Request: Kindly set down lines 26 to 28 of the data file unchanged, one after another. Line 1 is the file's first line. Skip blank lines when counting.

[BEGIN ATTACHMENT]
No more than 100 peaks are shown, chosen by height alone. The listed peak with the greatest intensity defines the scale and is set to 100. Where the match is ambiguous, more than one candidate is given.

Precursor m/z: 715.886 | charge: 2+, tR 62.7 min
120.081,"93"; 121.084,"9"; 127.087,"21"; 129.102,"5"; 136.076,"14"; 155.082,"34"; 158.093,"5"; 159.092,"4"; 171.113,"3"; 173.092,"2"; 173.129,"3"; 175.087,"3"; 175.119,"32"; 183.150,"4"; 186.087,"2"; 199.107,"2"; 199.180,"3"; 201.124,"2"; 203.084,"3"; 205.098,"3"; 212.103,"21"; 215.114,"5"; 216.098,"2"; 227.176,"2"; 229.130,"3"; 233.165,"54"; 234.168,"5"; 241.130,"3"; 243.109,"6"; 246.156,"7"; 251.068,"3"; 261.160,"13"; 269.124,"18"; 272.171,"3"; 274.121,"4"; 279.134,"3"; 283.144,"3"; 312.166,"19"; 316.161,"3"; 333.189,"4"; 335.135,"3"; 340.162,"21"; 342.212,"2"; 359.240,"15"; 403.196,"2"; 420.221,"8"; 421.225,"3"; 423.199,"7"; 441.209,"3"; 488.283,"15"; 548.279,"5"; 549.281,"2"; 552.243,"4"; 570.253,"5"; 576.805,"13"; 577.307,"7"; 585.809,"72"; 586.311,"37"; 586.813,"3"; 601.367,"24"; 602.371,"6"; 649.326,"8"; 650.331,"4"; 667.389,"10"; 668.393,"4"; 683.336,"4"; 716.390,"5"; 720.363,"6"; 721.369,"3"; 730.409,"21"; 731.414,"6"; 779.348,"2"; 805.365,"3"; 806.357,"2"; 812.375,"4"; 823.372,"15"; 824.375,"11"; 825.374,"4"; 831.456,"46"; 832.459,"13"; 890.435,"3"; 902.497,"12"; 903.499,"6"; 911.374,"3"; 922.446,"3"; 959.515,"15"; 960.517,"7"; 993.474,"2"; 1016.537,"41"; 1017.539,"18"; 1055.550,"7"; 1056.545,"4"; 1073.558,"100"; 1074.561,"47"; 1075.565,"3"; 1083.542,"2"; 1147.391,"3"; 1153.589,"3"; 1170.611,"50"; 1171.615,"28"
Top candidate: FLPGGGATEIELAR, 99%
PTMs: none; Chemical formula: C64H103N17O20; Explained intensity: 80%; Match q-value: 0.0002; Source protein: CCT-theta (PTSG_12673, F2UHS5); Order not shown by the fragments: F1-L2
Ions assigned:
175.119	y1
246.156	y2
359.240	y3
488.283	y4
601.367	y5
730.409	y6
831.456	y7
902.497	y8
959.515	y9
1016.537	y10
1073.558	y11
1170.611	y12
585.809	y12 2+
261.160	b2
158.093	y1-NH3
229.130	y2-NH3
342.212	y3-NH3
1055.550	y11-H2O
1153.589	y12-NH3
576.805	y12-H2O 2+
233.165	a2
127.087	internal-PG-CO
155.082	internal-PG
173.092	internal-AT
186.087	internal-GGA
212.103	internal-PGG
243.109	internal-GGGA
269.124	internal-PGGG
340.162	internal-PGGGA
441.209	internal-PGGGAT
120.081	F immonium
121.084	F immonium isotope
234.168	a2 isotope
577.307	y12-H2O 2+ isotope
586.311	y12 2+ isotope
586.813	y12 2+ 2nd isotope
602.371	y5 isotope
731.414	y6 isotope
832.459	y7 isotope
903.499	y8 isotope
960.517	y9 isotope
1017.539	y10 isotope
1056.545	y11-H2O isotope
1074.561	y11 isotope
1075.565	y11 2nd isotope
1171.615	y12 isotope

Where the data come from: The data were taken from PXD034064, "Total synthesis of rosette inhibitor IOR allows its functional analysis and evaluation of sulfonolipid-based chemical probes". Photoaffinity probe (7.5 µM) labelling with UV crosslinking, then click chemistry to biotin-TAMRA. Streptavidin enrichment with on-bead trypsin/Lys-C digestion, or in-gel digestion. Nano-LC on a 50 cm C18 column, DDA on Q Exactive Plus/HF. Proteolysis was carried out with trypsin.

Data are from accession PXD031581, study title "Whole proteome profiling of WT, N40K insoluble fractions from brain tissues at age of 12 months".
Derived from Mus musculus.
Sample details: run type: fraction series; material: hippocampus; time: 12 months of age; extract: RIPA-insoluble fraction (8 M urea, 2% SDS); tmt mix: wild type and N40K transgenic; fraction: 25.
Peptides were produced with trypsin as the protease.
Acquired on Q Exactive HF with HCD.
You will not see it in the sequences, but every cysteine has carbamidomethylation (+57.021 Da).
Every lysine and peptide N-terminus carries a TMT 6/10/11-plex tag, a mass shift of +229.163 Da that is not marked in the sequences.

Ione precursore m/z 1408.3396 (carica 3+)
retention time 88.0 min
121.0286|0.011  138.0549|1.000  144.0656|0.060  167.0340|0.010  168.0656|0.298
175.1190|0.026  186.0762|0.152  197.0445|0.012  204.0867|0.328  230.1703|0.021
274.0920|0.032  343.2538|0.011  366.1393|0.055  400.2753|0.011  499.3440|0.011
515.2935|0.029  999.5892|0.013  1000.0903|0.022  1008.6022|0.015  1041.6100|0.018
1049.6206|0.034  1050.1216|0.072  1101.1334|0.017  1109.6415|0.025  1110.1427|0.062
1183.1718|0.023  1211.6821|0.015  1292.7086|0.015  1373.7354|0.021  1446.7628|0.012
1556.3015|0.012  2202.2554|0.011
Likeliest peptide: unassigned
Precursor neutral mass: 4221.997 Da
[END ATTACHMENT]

576.805	y12-H2O 2+
233.165	a2
127.087	internal-PG-CO